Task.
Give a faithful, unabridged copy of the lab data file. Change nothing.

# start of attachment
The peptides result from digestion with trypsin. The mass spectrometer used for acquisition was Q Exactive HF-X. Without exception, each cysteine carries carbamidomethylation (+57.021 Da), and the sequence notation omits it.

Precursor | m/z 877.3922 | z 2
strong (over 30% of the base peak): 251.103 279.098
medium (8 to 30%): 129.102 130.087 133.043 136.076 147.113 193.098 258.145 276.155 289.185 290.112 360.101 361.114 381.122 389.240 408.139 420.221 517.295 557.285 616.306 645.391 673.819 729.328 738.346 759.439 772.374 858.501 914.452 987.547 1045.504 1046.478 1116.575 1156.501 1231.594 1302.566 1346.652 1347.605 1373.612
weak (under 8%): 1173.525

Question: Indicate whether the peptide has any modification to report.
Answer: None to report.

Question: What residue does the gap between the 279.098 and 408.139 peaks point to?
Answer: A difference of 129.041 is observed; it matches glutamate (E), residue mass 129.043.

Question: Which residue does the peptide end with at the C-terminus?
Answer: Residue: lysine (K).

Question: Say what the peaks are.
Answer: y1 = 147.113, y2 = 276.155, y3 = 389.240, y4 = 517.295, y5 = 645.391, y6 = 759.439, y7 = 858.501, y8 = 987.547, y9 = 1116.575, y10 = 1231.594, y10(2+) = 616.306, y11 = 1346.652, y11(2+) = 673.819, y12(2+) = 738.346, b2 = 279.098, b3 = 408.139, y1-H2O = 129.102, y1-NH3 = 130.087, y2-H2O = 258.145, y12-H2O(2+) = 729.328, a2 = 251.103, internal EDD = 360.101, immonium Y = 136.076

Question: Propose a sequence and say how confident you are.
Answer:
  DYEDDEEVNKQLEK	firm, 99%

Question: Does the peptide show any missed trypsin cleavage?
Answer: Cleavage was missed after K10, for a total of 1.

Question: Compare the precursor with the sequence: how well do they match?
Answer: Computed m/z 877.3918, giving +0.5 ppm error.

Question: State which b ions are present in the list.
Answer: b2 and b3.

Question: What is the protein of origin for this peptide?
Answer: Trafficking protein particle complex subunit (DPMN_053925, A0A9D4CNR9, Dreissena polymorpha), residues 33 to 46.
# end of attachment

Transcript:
The peptides result from digestion with trypsin. The mass spectrometer used for acquisition was Q Exactive HF-X. Without exception, each cysteine carries carbamidomethylation (+57.021 Da), and the sequence notation omits it.

Precursor | m/z 877.3922 | z 2
strong (over 30% of the base peak): 251.103 279.098
medium (8 to 30%): 129.102 130.087 133.043 136.076 147.113 193.098 258.145 276.155 289.185 290.112 360.101 361.114 381.122 389.240 408.139 420.221 517.295 557.285 616.306 645.391 673.819 729.328 738.346 759.439 772.374 858.501 914.452 987.547 1045.504 1046.478 1116.575 1156.501 1231.594 1302.566 1346.652 1347.605 1373.612
weak (under 8%): 1173.525

Question: Indicate whether the peptide has any modification to report.
Answer: None to report.

Question: What residue does the gap between the 279.098 and 408.139 peaks point to?
Answer: A difference of 129.041 is observed; it matches glutamate (E), residue mass 129.043.

Question: Which residue does the peptide end with at the C-terminus?
Answer: Residue: lysine (K).

Question: Say what the peaks are.
Answer: y1 = 147.113, y2 = 276.155, y3 = 389.240, y4 = 517.295, y5 = 645.391, y6 = 759.439, y7 = 858.501, y8 = 987.547, y9 = 1116.575, y10 = 1231.594, y10(2+) = 616.306, y11 = 1346.652, y11(2+) = 673.819, y12(2+) = 738.346, b2 = 279.098, b3 = 408.139, y1-H2O = 129.102, y1-NH3 = 130.087, y2-H2O = 258.145, y12-H2O(2+) = 729.328, a2 = 251.103, internal EDD = 360.101, immonium Y = 136.076

Question: Propose a sequence and say how confident you are.
Answer:
  DYEDDEEVNKQLEK	firm, 99%

Question: Does the peptide show any missed trypsin cleavage?
Answer: Cleavage was missed after K10, for a total of 1.

Question: Compare the precursor with the sequence: how well do they match?
Answer: Computed m/z 877.3918, giving +0.5 ppm error.

Question: State which b ions are present in the list.
Answer: b2 and b3.

Question: What is the protein of origin for this peptide?
Answer: Trafficking protein particle complex subunit (DPMN_053925, A0A9D4CNR9, Dreissena polymorpha), residues 33 to 46.